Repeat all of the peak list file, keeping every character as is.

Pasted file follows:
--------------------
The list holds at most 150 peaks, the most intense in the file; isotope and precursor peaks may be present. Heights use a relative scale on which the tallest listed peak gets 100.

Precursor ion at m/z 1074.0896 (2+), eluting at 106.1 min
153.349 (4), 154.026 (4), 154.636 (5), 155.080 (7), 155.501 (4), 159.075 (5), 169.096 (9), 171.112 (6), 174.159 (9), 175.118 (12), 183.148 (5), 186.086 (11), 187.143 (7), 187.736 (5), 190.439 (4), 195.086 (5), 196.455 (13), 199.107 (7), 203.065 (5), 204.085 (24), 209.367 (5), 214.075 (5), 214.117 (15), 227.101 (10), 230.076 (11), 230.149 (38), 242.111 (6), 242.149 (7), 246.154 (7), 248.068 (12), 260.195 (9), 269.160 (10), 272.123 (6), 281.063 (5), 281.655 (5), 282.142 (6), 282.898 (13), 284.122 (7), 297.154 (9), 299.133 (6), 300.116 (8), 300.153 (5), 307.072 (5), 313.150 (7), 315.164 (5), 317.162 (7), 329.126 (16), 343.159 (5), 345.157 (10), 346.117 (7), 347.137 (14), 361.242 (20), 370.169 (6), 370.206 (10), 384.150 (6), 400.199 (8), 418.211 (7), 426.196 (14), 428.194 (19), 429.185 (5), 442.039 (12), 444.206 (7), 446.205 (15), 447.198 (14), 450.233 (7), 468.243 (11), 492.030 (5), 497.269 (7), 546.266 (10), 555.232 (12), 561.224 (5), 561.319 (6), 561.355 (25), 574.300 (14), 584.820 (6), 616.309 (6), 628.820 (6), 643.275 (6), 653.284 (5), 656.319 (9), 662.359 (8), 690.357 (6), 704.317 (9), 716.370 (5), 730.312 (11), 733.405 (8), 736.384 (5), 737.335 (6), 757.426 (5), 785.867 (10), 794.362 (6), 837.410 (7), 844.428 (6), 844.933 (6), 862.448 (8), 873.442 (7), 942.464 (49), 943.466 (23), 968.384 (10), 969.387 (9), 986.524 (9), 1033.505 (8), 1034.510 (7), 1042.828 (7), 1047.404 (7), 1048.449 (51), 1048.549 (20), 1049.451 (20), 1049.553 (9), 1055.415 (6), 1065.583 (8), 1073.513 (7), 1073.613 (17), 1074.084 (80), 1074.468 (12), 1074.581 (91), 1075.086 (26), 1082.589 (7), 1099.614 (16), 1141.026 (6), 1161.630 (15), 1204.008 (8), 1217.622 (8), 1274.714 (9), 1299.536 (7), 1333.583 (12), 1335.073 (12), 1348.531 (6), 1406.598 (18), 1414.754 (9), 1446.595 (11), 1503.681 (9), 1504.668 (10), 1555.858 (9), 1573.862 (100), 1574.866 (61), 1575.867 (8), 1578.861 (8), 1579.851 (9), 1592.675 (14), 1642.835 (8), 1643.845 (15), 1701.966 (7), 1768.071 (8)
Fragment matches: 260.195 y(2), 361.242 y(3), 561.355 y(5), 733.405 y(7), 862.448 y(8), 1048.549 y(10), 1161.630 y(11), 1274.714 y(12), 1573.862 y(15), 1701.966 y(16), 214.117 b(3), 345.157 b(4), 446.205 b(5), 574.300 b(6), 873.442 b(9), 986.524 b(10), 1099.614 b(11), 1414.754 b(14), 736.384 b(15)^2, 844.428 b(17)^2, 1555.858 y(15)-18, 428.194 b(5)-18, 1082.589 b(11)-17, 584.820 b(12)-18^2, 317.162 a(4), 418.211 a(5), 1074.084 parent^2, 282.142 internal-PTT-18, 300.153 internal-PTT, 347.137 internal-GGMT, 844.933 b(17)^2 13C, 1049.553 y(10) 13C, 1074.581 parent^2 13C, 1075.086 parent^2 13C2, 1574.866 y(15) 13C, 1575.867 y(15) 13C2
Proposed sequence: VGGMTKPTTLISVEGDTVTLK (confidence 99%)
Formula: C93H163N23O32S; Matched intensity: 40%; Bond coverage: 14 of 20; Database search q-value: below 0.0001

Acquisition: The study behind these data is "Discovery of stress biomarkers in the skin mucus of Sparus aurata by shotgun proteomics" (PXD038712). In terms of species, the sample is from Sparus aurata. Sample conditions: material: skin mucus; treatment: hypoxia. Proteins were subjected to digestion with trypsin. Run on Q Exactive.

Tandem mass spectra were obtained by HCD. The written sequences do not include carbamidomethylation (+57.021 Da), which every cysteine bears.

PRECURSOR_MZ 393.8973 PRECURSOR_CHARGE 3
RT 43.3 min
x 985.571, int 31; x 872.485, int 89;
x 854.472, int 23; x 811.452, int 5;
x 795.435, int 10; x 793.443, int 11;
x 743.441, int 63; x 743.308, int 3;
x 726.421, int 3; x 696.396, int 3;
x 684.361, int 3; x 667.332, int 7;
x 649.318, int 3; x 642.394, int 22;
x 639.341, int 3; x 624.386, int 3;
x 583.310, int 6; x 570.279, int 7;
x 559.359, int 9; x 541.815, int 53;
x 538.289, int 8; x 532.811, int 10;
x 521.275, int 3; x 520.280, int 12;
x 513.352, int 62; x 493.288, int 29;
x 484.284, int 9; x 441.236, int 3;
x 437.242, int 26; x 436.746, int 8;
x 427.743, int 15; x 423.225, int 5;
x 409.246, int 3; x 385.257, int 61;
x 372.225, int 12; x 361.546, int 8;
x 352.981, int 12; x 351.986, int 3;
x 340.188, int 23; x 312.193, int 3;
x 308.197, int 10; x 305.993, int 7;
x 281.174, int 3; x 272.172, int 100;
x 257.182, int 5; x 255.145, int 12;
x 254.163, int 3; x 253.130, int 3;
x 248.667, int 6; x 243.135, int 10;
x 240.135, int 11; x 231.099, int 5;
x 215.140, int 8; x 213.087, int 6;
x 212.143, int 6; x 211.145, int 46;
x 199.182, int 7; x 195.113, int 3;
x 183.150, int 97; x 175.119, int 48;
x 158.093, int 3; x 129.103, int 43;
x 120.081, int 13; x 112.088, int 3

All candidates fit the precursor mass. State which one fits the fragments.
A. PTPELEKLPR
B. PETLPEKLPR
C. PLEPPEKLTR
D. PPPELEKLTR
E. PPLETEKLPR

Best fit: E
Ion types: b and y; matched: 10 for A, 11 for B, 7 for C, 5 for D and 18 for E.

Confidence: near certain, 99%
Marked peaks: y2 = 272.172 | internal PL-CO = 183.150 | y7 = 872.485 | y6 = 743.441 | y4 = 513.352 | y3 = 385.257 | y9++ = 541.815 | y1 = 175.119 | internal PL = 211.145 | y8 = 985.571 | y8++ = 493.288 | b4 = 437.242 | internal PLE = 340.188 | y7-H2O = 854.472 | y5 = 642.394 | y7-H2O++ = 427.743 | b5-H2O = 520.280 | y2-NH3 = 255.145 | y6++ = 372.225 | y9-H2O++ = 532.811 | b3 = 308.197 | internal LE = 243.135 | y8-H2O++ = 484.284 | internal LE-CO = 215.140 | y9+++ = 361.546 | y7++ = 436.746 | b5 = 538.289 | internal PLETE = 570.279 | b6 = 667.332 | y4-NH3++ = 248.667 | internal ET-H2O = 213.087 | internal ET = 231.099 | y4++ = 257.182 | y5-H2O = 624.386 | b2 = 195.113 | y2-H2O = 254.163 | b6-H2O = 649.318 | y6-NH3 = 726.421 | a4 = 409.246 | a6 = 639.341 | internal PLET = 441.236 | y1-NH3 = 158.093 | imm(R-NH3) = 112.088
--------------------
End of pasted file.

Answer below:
The list holds at most 150 peaks, the most intense in the file; isotope and precursor peaks may be present. Heights use a relative scale on which the tallest listed peak gets 100.

Precursor ion at m/z 1074.0896 (2+), eluting at 106.1 min
153.349 (4), 154.026 (4), 154.636 (5), 155.080 (7), 155.501 (4), 159.075 (5), 169.096 (9), 171.112 (6), 174.159 (9), 175.118 (12), 183.148 (5), 186.086 (11), 187.143 (7), 187.736 (5), 190.439 (4), 195.086 (5), 196.455 (13), 199.107 (7), 203.065 (5), 204.085 (24), 209.367 (5), 214.075 (5), 214.117 (15), 227.101 (10), 230.076 (11), 230.149 (38), 242.111 (6), 242.149 (7), 246.154 (7), 248.068 (12), 260.195 (9), 269.160 (10), 272.123 (6), 281.063 (5), 281.655 (5), 282.142 (6), 282.898 (13), 284.122 (7), 297.154 (9), 299.133 (6), 300.116 (8), 300.153 (5), 307.072 (5), 313.150 (7), 315.164 (5), 317.162 (7), 329.126 (16), 343.159 (5), 345.157 (10), 346.117 (7), 347.137 (14), 361.242 (20), 370.169 (6), 370.206 (10), 384.150 (6), 400.199 (8), 418.211 (7), 426.196 (14), 428.194 (19), 429.185 (5), 442.039 (12), 444.206 (7), 446.205 (15), 447.198 (14), 450.233 (7), 468.243 (11), 492.030 (5), 497.269 (7), 546.266 (10), 555.232 (12), 561.224 (5), 561.319 (6), 561.355 (25), 574.300 (14), 584.820 (6), 616.309 (6), 628.820 (6), 643.275 (6), 653.284 (5), 656.319 (9), 662.359 (8), 690.357 (6), 704.317 (9), 716.370 (5), 730.312 (11), 733.405 (8), 736.384 (5), 737.335 (6), 757.426 (5), 785.867 (10), 794.362 (6), 837.410 (7), 844.428 (6), 844.933 (6), 862.448 (8), 873.442 (7), 942.464 (49), 943.466 (23), 968.384 (10), 969.387 (9), 986.524 (9), 1033.505 (8), 1034.510 (7), 1042.828 (7), 1047.404 (7), 1048.449 (51), 1048.549 (20), 1049.451 (20), 1049.553 (9), 1055.415 (6), 1065.583 (8), 1073.513 (7), 1073.613 (17), 1074.084 (80), 1074.468 (12), 1074.581 (91), 1075.086 (26), 1082.589 (7), 1099.614 (16), 1141.026 (6), 1161.630 (15), 1204.008 (8), 1217.622 (8), 1274.714 (9), 1299.536 (7), 1333.583 (12), 1335.073 (12), 1348.531 (6), 1406.598 (18), 1414.754 (9), 1446.595 (11), 1503.681 (9), 1504.668 (10), 1555.858 (9), 1573.862 (100), 1574.866 (61), 1575.867 (8), 1578.861 (8), 1579.851 (9), 1592.675 (14), 1642.835 (8), 1643.845 (15), 1701.966 (7), 1768.071 (8)
Fragment matches: 260.195 y(2), 361.242 y(3), 561.355 y(5), 733.405 y(7), 862.448 y(8), 1048.549 y(10), 1161.630 y(11), 1274.714 y(12), 1573.862 y(15), 1701.966 y(16), 214.117 b(3), 345.157 b(4), 446.205 b(5), 574.300 b(6), 873.442 b(9), 986.524 b(10), 1099.614 b(11), 1414.754 b(14), 736.384 b(15)^2, 844.428 b(17)^2, 1555.858 y(15)-18, 428.194 b(5)-18, 1082.589 b(11)-17, 584.820 b(12)-18^2, 317.162 a(4), 418.211 a(5), 1074.084 parent^2, 282.142 internal-PTT-18, 300.153 internal-PTT, 347.137 internal-GGMT, 844.933 b(17)^2 13C, 1049.553 y(10) 13C, 1074.581 parent^2 13C, 1075.086 parent^2 13C2, 1574.866 y(15) 13C, 1575.867 y(15) 13C2
Proposed sequence: VGGMTKPTTLISVEGDTVTLK (confidence 99%)
Formula: C93H163N23O32S; Matched intensity: 40%; Bond coverage: 14 of 20; Database search q-value: below 0.0001

Acquisition: The study behind these data is "Discovery of stress biomarkers in the skin mucus of Sparus aurata by shotgun proteomics" (PXD038712). In terms of species, the sample is from Sparus aurata. Sample conditions: material: skin mucus; treatment: hypoxia. Proteins were subjected to digestion with trypsin. Run on Q Exactive.

Tandem mass spectra were obtained by HCD. The written sequences do not include carbamidomethylation (+57.021 Da), which every cysteine bears.

PRECURSOR_MZ 393.8973 PRECURSOR_CHARGE 3
RT 43.3 min
x 985.571, int 31; x 872.485, int 89;
x 854.472, int 23; x 811.452, int 5;
x 795.435, int 10; x 793.443, int 11;
x 743.441, int 63; x 743.308, int 3;
x 726.421, int 3; x 696.396, int 3;
x 684.361, int 3; x 667.332, int 7;
x 649.318, int 3; x 642.394, int 22;
x 639.341, int 3; x 624.386, int 3;
x 583.310, int 6; x 570.279, int 7;
x 559.359, int 9; x 541.815, int 53;
x 538.289, int 8; x 532.811, int 10;
x 521.275, int 3; x 520.280, int 12;
x 513.352, int 62; x 493.288, int 29;
x 484.284, int 9; x 441.236, int 3;
x 437.242, int 26; x 436.746, int 8;
x 427.743, int 15; x 423.225, int 5;
x 409.246, int 3; x 385.257, int 61;
x 372.225, int 12; x 361.546, int 8;
x 352.981, int 12; x 351.986, int 3;
x 340.188, int 23; x 312.193, int 3;
x 308.197, int 10; x 305.993, int 7;
x 281.174, int 3; x 272.172, int 100;
x 257.182, int 5; x 255.145, int 12;
x 254.163, int 3; x 253.130, int 3;
x 248.667, int 6; x 243.135, int 10;
x 240.135, int 11; x 231.099, int 5;
x 215.140, int 8; x 213.087, int 6;
x 212.143, int 6; x 211.145, int 46;
x 199.182, int 7; x 195.113, int 3;
x 183.150, int 97; x 175.119, int 48;
x 158.093, int 3; x 129.103, int 43;
x 120.081, int 13; x 112.088, int 3

All candidates fit the precursor mass. State which one fits the fragments.
A. PTPELEKLPR
B. PETLPEKLPR
C. PLEPPEKLTR
D. PPPELEKLTR
E. PPLETEKLPR

Best fit: E
Ion types: b and y; matched: 10 for A, 11 for B, 7 for C, 5 for D and 18 for E.

Confidence: near certain, 99%
Marked peaks: y2 = 272.172 | internal PL-CO = 183.150 | y7 = 872.485 | y6 = 743.441 | y4 = 513.352 | y3 = 385.257 | y9++ = 541.815 | y1 = 175.119 | internal PL = 211.145 | y8 = 985.571 | y8++ = 493.288 | b4 = 437.242 | internal PLE = 340.188 | y7-H2O = 854.472 | y5 = 642.394 | y7-H2O++ = 427.743 | b5-H2O = 520.280 | y2-NH3 = 255.145 | y6++ = 372.225 | y9-H2O++ = 532.811 | b3 = 308.197 | internal LE = 243.135 | y8-H2O++ = 484.284 | internal LE-CO = 215.140 | y9+++ = 361.546 | y7++ = 436.746 | b5 = 538.289 | internal PLETE = 570.279 | b6 = 667.332 | y4-NH3++ = 248.667 | internal ET-H2O = 213.087 | internal ET = 231.099 | y4++ = 257.182 | y5-H2O = 624.386 | b2 = 195.113 | y2-H2O = 254.163 | b6-H2O = 649.318 | y6-NH3 = 726.421 | a4 = 409.246 | a6 = 639.341 | internal PLET = 441.236 | y1-NH3 = 158.093 | imm(R-NH3) = 112.088